More than 100,000 children will wake up homeless this Christmas Day across Britain - the equivalent of four children for every school in the country - according to estimates from Shelter.
The charity calculated that the number of homeless children has increased by almost 15,000 in the last year alone.
It said the number of children living in temporary accommodation is at highest level since 2008, The Press Association reported.
Shelter said that with councils under pressure from the affordable housing shortage, the number of families living in B&Bs - accommodation which is often cramped and unsuitable for children - has more than trebled over the last five years.
More than 100,000 children will wake up homeless on Christmas Day across Britain
In mid-2010, around 800 families were living in B&Bs, a figure which has leapt to around 2,700, according to the charity.
Shelter's research, which looked at the experience of homeless children living in B&B and hostel accommodation, used Government figures covering England, Scotland and Wales as well as carrying out in-depth interviews.
It said its advisers are struggling to cope with demand for help from the growing number of families battling to keep a roof over their heads.
The charity, which conducted research with 20 families living in B&Bs and hostels, said families reported living in unfit and often dangerous conditions.
It heard reports of children seeing their parents being physically attacked, being exposed to drug and alcohol abuse, and having strangers enter their rooms without permission.
The majority of families interviewed said their children's emotional wellbeing and development had been badly affected, with reports of bed-wetting, problems with speech, anxiety, and distress, Shelter said.
In some cases, the impact was so severe that parents reported that children developed worrying behaviours including one child who began to self-harm and a six-year-old boy who developed a nervous tick due to anxiety.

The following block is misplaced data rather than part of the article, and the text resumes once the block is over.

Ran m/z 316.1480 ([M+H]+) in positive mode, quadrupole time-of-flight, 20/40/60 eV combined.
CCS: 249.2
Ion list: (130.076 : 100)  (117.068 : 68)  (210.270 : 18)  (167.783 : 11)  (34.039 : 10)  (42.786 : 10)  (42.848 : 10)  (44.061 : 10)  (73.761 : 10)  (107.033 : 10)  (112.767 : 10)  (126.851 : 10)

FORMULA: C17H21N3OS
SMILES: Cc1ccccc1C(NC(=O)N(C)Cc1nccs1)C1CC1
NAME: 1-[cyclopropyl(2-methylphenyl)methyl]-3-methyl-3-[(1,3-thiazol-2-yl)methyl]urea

Many children were also fearful of their new surroundings and became tearful and clingy, not wanting to be in different rooms from their parents.
Families were living in single rooms, with children and their parents often having to share a bed. Many families were forced to eat meals on the floor or on their bed as very few had space for a table or a communal area fit to eat in, Shelter said.
Alison Mohammed, director of services at Shelter, which has launched an emergency Christmas appeal, said: "There's nothing more heart-breaking than hearing the voice of a parent who's desperately trying to keep a roof over their children's heads.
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"But the sad fact is, almost every day, we hear from families who've fallen on hard times and found themselves living in a single cramped room of a B&B or hostel, unable to give their children the environment they need to grow and thrive in.
"Worrying about your child's safety every day, eating dinners on the floor, and sharing beds - this is no way for a family to live."
A Department for Communities and Local Government spokesman said: "One homeless child is one too many but time spent in temporary accommodation ensures no family is without a roof over their head.
"We have made over £1bn available since 2010, to prevent and tackle homelessness and support vulnerable households, and statutory homelessness acceptances are now less than half the 2003-04 peak.
"Our investment has helped prevent almost a million households from becoming homeless.
"Of course we recognise the need to build more homes – which is why over the next five years are committed to deliver 275,000 extra affordable homes – the fastest rate of delivery for 20 years."